EGD, short for esophagogastroduodenoscopy, is a type of endoscopic procedure used for diagnosing and treating problems in the upper digestive tract: the esophagus, stomach, and the first part of your small intestine.
Read on to learn more about an EGD test, particularly why it’s performed, how you can prepare for it, and what to expect during the procedure.
Why It’s Performed
Your gastroenterologist will likely order an EGD test if you’re experiencing any or some of the following symptoms:
- Bloody stool
- Chronic heartburn or chest pain (not related to heart disease)
- Coughing up blood
- Persistent abdominal pain
- Persistent nausea or vomiting
- Poor appetite
- Swallowing difficulties (regurgitating food)
An EGD procedure is used for diagnosing the following conditions:
- Gastroesophageal Reflux Disease (GERD)
- Chronic inflammation (Crohn’s disease)
- Celiac disease
- Strictures (narrowing of the esophagus)
An EGD test is also useful for stomach cancer surveillance. Some patients have premalignant conditions that make them susceptible to developing cancer. Routine EGD tests can help doctors quickly identify any tumors and administer immediate treatment, thereby improving health outcomes.
As mentioned, an EGD is also used for therapeutic purposes: for treating unusually enlarged veins in the esophagus (variceal ligation). It is also done to remove foreign bodies (quite common in children), avoiding the use of more invasive surgical methods.
How to Prepare for an EGD Test
Preparing for an EGD procedure involves some fasting. Refrain from eating food for at least six hours and avoid drinking anything for two hours prior to the procedure.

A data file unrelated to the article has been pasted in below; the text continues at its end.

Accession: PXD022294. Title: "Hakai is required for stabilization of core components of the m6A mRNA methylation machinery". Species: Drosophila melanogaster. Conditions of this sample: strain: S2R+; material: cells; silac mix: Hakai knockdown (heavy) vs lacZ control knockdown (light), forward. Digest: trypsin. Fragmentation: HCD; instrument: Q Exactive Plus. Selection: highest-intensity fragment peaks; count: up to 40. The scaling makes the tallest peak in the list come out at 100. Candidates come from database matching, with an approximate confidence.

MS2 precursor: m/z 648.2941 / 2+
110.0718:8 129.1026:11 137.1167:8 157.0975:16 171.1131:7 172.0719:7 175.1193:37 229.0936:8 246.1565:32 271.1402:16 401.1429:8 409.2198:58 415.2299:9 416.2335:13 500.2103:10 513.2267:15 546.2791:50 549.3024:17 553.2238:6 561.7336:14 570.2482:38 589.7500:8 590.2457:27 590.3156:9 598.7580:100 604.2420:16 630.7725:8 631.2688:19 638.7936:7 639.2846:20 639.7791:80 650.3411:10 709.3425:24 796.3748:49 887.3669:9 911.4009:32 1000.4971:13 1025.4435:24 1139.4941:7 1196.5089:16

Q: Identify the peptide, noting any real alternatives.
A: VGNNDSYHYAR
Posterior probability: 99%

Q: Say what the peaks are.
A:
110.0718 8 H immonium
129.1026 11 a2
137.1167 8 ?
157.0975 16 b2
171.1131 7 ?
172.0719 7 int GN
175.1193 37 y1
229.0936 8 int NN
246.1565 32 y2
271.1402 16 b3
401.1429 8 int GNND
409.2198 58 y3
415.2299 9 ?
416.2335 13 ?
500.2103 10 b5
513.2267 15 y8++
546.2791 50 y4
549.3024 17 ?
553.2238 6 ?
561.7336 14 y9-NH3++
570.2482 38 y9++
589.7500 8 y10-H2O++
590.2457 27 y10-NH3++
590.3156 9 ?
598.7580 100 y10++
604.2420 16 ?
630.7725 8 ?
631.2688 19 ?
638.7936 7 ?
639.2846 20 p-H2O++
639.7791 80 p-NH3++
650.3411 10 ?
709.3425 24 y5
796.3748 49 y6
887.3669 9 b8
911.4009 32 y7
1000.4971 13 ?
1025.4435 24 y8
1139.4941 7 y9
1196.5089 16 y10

Most medications are safe to take before the diagnostic test. However, to be sure, consult your doctor. Anticoagulants (medications for preventing blood clots) or medications for diabetes and high blood pressure might need adjustments. You should also declare any supplements that you’re taking.
What to Expect During an EGD Test
Before the procedure, you will receive intravenous sedation to keep you calm and prevent excessive movements. Your doctor will also apply an anesthetic to your throat to stop your gag reflex.
The procedure involves the use of a gastroscope — a thin, flexible instrument equipped with a light and tiny camera that transmits a video feed to an external monitor. You may have to be required to use a mouthpiece to prevent accidental biting on the instrument.
Your gastroenterologist will focus on the monitor as they move the gastroscope through your digestive system. They may also conduct ligation or biopsy, as deemed necessary. During the procedure, your doctor may pump a small amount of air into your stomach to inflate it slightly and make it easier for them to inspect your digestive organs.
The procedure usually takes less than an hour to complete. You can go home after discussing the results with your doctor.
You may experience increased burping and flatulence, but these should subside in a few days. You can resume normal activities after a day of rest.
EGD Test in California
With over 20 offices in California, inSite Digestive Health Care has a vast network of gastroenterology experts all committed to providing unparalleled and comprehensive care. We offer a wide range of in-office procedures, including EGD tests, colonoscopies, and hemorrhoid therapies, to meet all of your gastroenterology needs.
To learn more about our services or to schedule an appointment for an EGD or any other procedure, contact us at our office nearest you or fill out our appointment request form.